“Every single thing about this is about how are we going to proceed to move the priorities for the American people,” Roy said. “That is literally what the question is on the table. And whatever is gonna be brought forward next — is it gonna be tomorrow, later this week, next Monday, Tuesday — what rule is gonna be brought forward and who’s deciding? And we think that we ought to be doing it the way we were doing it for five months successfully, and we think we ought to restore that.”

“But it’s gonna take a lot to restore our faith that we can do that in light of what happened with the debt limit,” he added.

At the center of the clash was Rep. Andrew Clyde (R-Ga.), who has been embroiled in a back-and-forth with Scalise over the Georgia Republican’s legislation regarding a pistol stabilizing brace.

Clyde alleged that leadership threatened to block his bill from receiving a vote on the floor if he opposed the rule on the debt ceiling bill. Scalise Tuesday morning said he had a conversation with Clyde about problems the bill would face because of Republican opposition to the measure. He said, however, that GOP leadership was “working hard” to get the legislation passed.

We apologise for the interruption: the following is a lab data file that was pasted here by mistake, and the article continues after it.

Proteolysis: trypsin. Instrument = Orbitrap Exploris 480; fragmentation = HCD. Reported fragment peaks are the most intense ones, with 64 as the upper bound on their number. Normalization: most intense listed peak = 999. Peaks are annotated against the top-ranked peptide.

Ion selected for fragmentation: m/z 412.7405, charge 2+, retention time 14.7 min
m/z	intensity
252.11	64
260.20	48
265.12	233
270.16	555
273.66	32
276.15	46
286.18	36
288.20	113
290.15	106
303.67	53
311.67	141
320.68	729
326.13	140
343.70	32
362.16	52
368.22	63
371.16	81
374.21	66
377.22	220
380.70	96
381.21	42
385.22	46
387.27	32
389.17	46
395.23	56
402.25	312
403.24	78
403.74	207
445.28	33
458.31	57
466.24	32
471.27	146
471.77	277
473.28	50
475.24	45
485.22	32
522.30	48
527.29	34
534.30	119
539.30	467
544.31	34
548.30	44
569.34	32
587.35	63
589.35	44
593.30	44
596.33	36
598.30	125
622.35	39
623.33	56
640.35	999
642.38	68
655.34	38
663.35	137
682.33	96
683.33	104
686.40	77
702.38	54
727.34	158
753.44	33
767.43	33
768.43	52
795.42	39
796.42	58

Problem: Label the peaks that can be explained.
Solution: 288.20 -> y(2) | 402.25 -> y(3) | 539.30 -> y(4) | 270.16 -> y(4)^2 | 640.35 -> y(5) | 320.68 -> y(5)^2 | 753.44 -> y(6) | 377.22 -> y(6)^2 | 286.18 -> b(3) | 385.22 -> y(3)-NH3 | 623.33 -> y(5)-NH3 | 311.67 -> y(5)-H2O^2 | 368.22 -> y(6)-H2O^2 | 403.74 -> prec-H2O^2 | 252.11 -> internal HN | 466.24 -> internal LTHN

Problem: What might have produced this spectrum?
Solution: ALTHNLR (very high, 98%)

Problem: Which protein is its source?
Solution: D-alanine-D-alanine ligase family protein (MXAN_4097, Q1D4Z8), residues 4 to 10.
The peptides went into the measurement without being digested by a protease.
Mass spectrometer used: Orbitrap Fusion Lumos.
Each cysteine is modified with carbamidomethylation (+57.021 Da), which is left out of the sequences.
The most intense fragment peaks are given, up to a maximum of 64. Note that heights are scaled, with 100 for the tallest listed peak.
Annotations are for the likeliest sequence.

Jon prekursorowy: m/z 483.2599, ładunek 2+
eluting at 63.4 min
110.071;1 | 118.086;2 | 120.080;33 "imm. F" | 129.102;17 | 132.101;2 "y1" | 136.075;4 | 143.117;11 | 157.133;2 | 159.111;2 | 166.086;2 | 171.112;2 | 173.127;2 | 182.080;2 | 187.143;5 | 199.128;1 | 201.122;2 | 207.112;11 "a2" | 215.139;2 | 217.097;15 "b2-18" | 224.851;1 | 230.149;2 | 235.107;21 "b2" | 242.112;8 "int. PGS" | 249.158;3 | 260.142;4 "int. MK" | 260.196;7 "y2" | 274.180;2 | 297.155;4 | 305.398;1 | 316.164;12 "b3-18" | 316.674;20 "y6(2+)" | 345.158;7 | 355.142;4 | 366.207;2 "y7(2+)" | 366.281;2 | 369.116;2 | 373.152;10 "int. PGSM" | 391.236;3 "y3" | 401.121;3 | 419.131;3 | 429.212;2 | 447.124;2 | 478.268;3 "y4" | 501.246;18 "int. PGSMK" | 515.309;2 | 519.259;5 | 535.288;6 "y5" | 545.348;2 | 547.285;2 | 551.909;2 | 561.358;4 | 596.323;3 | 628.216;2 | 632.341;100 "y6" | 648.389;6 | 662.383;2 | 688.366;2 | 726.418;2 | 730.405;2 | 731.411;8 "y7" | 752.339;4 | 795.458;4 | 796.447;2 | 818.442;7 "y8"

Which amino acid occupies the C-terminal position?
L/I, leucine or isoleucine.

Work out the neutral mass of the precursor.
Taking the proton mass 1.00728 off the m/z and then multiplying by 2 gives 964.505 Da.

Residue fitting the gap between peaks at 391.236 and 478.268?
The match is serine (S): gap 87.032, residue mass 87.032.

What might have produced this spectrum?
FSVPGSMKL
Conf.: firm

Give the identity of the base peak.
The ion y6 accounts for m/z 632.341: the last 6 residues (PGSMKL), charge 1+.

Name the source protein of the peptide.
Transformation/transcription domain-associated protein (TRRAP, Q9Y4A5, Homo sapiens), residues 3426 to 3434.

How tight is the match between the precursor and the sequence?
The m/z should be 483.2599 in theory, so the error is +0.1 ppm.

Following that response, Clyde doubled-down.

“Let me be unequivocally clear, I was threatened that if I voted against the closed rule to the debt ceiling agreement, it would be very difficult to bring my pistol stabilizing brace bill to the House floor vote a vote,” he said.

“Over the last few days, I have had several positive conversations with leadership about getting a vote on my bill next week, and it is my intention to hold them to that commitment,” he added.

While Clyde voted in favor of the rule on Tuesday, other conservatives leaned on his clash with leadership to justify their dramatic protest. During Tuesday’s vote, Gaetz said he was “very aggrieved at the punishment that was delivered to” Clyde. 

“We’re not gonna live in a system where our members are subject to this type of petty punishment, and we’re not gonna live in a system where our constituents are left abandoned by anyone here in the Congress,” he added. “And rendering that type of punishment is certainly — it’s debasing to the institution.”

It’s unclear, however, what the conservatives are demanding that would break their opposition. Some suggested a return of offering amendments to bills on the floor.

The compromise bill infuriated the ideological fringes of both pirates — a dynamic McCarthy has readily acknowledged — but the Speaker has also characterized that opposition as evidence of a successful deal in divided Washington.

“I think it only proves that the bill was right,” McCarthy told reporters in the Capitol Monday night. 

McCarthy has suggested the debt-ceiling debate would be a template for the must-pass bipartisan bills to come, including legislation to fund the government and prevent a government shutdown. Tuesday’s revolt on the House floor raises new questions about whether he can tap that strategy and keep his Speakership.

Updated at 3:53 p.m.